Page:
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Who will identify the issues (External, Internal and Parties (Stakeholder,Employee) [Management]

Discussion in 'ISO 9001:2015 - Quality Management Systems' started by anil bugatha, Apr 11, 2017.

  1. anil bugatha

    anil bugatha New Member

    Apr 4, 2017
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    1) Who will identify the issues(External, Internal and Stakeholder) and how are they related to Quality objective?

    2) Under External and Internal issue I have mentioned the Issue type as Technological and its impact to the organization and the Risks involved for the same. Here I have a doubt, does the issue description and Risk Description are the same . If yes please clarify?
  2. charanjit singh

    charanjit singh Member

    Jan 21, 2016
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    Anil, ideally your top management should know/identify the external/internal issues. However since we should look at the issues as relevant to the quality management system, you as the quality professional may also be aware of these. So let us look at them, for example ,for a company manufacturing and selling products to their customers directly. So what are the issues relevant to the objective of QMS? Example:

    1. Typically, to satisfy the customers by meeting their requirements as projected in their orders.
    2. To do this you need reliable suppliers who should meet your quality and delivery needs to enable you to produce and supply to your customers.
    3. If your product is mandated to meet certain regulatory requirements (e.g safety), put that also in
    4. Your infrastructure for achieving your objectives must be available in good condition all the time
    5. The manpower you need, to achieve the desired results, must be adequately skilled and motivated.

    The first 3 are the examples of external issues; last 2 are internal issues. If any of these issues are not met satisfactorily, what is going to happen to your QMS or to your organisation itself? (what are the risks?)

    Of course all these may need to be modified and added to, depending upon the nature of products and services you are dealing with and the size of your organisation.
    Once you have listed these out you can discuss with your top management, or in a larger meeting, again, depending on your organization.

    Hope this helps answer your question.
    Atul Khandekar likes this.
  3. tony s

    tony s Well-Known Member

    Sep 10, 2015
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    Laguna Philippines
    Context of the organization (3.2.2 of ISO 9000:2015) is defined as "combination of internal and external issues that can have an effect on an organization’s approach to developing and achieving its objectives". This would mean that prior to setting appropriate objectives, an organization should determine the relevant internal/external issues. For example if a pizza delivery service would like to set an objective like "Zero Late Delivery", they will need to consider internal issues like adequacy of motorcycle riders, maintenance of delivery motorcycles, communication infrastructure, timeliness of cooking/preparation, etc. and external issues like coverage of delivery zone, location of callers, traffic flow, weather conditions, volume of dine-in customers, etc.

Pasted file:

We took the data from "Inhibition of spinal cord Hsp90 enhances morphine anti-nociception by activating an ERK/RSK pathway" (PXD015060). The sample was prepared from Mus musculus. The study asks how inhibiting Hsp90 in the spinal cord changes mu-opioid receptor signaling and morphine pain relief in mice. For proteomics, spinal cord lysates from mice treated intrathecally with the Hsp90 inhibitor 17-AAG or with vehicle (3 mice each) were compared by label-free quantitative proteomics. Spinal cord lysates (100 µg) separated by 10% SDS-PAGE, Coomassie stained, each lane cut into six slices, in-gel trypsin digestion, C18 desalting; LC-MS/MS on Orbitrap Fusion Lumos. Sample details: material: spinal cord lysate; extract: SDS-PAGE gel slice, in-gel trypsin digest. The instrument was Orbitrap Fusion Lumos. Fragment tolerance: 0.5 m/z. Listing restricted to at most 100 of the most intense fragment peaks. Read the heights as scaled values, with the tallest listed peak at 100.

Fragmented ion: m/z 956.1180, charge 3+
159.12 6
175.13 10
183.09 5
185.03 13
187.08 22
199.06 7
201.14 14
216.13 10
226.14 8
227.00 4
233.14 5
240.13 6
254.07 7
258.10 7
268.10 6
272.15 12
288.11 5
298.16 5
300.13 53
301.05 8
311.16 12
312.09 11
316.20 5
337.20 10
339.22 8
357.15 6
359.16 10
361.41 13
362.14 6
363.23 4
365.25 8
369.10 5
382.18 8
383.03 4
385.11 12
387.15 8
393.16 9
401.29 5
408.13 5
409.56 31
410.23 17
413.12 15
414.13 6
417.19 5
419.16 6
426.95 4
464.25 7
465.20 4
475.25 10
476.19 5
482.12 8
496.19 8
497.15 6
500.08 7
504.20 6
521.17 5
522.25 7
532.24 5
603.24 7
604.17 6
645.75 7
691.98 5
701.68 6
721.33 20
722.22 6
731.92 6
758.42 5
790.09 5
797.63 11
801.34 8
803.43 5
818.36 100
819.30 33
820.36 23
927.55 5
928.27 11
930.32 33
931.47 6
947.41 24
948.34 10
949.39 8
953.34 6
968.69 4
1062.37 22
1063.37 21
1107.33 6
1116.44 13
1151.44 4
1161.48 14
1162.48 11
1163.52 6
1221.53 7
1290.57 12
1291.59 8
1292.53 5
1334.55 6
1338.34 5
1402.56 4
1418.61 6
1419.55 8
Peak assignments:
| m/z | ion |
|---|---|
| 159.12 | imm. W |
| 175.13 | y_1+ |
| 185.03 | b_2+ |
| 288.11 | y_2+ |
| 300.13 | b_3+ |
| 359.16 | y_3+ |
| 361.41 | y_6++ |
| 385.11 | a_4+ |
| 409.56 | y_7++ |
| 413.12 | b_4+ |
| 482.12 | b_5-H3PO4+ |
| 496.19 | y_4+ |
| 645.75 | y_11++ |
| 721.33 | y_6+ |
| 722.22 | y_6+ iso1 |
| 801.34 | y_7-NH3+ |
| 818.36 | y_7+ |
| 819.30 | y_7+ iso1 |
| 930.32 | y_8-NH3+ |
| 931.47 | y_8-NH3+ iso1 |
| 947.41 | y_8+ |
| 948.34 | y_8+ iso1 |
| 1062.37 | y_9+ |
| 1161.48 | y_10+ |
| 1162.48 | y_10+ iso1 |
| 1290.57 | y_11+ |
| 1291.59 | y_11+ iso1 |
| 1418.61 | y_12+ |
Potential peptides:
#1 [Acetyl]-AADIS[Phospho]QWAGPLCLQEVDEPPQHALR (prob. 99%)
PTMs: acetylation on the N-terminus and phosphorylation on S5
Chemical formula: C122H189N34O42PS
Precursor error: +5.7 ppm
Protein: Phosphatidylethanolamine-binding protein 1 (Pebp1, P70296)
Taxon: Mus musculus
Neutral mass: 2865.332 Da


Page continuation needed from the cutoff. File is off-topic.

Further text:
4. Andy Nichols

    Andy Nichols Moderator Staff Member

    Jul 30, 2015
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    In the "Rust Belt"
    1) Top management!

    2) "Technological" isn't an issue. What's the real issue? Is your organization failing to adopt technology, for example?
  5. Paul Simpson

    Paul Simpson Member

    Aug 6, 2015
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    Perhaps it is best not to start with the 'who is responsible?' question but have a look at what is already being carried out within the organisation. You may find that there are already processes in place, for example:
    • Marketing looking at existing and new customers to see what their requirements are
    • Design group looking at relevant new technologies that can be incorporated in products and services in the future
    • Design and / or legal looking at upcoming legislation that may affect products / services
    • Legal / Sales looking at upcoming changes to consumer protection legislation that can affect sales processes
    • Top management looking at business strategy and predicted changes to the market
    • Etc.
    Once you've looked at wht is there you may immediately see there are owners of these processes and, working with the top team, agree how these might influence the organisation's processes, plans and objectives.

    It sounds like you are using PESTLE analysis to help identify issues that can influence the organisation.

    Taking the Technology example you can have the same heading for internal and external interested parties but the issue for each is likely to be very different. So, as for the example above, there may be a technology development that influences the products / service you provide. E.g. Internet of Things - may mean that all products have to be designed with connection to the internet in mind and that brings opportunities and risks as my recent article highlights. Technology advances may mean that the quality management system can be made available as a portal at people's workplace rather than as hard copy documents.

    Hope this helps.